Weber adds, "Now, it cannot be overstated, that the vast majority of nail salon and cosmetology shops in New England, including those operated by new immigrants, perform the services for which they were set up: hair, face, nails, and feet. But have there been allegations of money laundering? Yes. Have there been allegations of people coming from out of state, of transporting individuals to engage in prostitution? Yes. Have we been cooperating and working diligently with law enforcement officials to prevent that? Yes."
Sergeant Arlin Vanderbilt, who heads the vice crimes unit in San Francisco, relies on common sense and a fluent command of Korean to sniff out human traffickers, but he says they are becoming a lot smarter. "Same situation here. We regulate massage in this town at a municipal level. The police department used to handle those duties, now the health department does it. We work together with them to do inspections. So it doesn’t take long for the crooks to figure out that the City doesn’t directly regulate cosmetology. That’s a pretty simple transition for a lot of these places to make. They usually tend to do it on a smaller scale than the traditional massage parlors. And they are finding how to use the 'ordinariness' of nail salons to their advantage."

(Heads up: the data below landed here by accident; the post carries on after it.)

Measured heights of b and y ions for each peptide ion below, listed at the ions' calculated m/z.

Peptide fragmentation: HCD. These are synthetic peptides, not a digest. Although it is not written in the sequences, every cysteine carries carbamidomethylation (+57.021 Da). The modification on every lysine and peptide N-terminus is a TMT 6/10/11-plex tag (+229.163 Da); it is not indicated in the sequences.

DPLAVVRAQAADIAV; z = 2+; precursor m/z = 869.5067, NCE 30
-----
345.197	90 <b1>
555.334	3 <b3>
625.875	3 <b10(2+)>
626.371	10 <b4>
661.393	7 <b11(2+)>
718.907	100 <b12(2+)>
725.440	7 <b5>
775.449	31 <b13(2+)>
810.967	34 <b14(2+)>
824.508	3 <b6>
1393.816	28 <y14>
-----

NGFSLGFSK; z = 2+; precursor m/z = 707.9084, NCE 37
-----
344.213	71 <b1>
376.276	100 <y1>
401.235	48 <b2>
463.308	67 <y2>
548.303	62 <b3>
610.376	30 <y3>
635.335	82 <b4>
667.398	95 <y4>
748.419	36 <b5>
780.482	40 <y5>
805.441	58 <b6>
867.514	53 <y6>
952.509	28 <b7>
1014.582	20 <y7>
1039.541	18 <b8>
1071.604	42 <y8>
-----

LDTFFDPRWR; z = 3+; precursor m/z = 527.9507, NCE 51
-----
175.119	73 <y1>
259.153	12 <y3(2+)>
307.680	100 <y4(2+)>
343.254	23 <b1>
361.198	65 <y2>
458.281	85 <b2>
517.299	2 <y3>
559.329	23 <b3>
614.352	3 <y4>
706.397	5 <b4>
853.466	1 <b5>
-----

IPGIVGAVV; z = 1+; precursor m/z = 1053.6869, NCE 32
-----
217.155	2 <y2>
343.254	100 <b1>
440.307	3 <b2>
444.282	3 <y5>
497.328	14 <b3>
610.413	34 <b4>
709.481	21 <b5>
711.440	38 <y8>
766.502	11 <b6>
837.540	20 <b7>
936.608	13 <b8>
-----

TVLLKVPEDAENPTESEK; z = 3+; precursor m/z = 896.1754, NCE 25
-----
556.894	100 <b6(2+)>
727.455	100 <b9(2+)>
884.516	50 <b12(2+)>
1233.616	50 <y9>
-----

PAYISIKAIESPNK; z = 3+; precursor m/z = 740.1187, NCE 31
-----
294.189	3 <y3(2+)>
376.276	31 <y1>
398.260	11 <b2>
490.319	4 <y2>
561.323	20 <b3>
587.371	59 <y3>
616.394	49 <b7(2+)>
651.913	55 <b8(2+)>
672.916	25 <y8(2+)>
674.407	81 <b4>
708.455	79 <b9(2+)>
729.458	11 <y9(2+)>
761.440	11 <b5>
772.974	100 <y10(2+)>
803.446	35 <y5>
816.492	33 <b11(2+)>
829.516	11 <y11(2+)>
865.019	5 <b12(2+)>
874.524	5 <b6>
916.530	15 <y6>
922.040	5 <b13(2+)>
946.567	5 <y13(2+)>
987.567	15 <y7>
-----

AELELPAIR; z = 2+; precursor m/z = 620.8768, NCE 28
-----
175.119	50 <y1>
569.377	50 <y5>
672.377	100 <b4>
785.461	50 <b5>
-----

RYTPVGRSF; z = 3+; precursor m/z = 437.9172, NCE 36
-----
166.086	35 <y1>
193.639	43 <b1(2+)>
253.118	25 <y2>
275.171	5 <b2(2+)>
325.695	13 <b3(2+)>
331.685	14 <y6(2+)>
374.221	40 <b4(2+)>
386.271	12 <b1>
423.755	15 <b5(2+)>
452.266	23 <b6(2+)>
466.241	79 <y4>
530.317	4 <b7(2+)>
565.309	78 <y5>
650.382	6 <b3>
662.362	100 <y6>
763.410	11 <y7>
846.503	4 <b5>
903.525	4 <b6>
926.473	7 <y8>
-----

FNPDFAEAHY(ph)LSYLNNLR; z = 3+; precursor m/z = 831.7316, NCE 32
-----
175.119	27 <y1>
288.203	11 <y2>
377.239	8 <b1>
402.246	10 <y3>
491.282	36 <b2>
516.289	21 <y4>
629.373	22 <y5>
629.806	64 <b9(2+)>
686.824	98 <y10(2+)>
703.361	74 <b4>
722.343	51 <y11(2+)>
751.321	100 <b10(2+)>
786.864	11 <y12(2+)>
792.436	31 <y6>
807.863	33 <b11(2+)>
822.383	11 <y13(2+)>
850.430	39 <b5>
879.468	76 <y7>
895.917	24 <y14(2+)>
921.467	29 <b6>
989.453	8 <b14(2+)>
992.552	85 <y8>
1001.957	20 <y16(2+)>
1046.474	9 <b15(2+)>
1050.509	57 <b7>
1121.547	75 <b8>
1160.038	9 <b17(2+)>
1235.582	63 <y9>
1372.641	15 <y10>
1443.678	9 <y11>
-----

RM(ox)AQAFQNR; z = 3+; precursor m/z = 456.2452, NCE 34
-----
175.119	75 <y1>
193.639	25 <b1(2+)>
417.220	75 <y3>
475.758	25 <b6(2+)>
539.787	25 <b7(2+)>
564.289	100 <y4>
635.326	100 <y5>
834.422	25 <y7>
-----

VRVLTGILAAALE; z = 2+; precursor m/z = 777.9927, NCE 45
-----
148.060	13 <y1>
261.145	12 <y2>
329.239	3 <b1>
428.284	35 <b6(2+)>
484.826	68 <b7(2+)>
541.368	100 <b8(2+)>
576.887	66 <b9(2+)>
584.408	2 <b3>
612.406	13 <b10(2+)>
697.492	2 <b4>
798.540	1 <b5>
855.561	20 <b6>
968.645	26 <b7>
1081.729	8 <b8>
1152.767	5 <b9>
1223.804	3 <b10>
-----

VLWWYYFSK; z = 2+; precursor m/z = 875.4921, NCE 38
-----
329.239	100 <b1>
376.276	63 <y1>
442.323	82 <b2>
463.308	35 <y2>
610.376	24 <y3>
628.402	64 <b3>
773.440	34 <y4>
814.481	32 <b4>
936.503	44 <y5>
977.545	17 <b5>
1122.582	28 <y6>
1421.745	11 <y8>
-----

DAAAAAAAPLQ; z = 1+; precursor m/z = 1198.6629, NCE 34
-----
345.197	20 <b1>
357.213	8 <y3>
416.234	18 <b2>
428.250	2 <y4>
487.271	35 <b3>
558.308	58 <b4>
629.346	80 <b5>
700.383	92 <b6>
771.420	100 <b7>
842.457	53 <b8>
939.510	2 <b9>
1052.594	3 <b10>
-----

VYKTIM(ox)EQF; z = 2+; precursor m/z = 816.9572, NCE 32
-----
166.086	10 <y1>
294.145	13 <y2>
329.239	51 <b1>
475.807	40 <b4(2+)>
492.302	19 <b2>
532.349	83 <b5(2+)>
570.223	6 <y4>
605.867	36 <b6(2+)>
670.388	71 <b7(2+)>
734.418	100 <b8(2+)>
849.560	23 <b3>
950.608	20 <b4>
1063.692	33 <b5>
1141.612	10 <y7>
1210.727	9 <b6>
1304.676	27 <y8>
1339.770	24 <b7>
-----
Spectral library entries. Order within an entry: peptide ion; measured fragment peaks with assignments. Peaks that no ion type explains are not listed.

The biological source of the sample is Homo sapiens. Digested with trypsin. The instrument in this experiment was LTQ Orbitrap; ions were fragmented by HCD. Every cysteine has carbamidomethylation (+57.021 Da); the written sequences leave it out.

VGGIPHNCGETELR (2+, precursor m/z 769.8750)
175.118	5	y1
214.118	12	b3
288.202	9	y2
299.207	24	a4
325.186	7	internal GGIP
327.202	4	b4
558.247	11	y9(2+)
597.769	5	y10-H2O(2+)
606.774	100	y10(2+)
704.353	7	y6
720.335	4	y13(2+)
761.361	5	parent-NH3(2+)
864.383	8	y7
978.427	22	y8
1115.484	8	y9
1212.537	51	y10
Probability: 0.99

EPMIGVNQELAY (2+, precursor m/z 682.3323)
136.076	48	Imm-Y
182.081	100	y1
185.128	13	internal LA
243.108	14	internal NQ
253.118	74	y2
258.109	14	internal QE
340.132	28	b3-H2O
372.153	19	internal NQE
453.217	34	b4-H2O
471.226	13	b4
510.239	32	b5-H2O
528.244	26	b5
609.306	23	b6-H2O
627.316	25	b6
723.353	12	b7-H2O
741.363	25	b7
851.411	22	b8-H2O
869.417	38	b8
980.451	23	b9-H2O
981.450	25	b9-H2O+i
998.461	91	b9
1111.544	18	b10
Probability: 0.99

"Back 5 or 8 years ago during the peak, we had massage parlors that had capacity for up to 20 customers at a time," adds Vanderbilt. "The nail salons now are usually much smaller, usually only two or three rooms. I think that’s especially where we see these women who are former victims of trafficking. Especially in the smaller places if you’re considering the issue of the proprietor’s relationship with the trafficker, it’s much easier if you’re running a small nail salon to just deal directly with the women."
Nail salons may be the more unusual setting for sex trafficking, but most victims around the country and here in southern New England continue to be prostituted in ways that are familiar — via massage parlors, strip clubs, and in so-called gentleman’s clubs. Often times these venues are connected to nail salons for the purpose of moving trafficking victims from one location to another.
Part Two > | Part Three > | Part Four >
"Sexual and Human Trafficking in the Boston Area" is a four-part series produced by WGBH Radio.
Phillip Martin – senior investigative reporter
Steve Young – editor and executive producer
Katie Broida - researcher
Nic Campos - researcher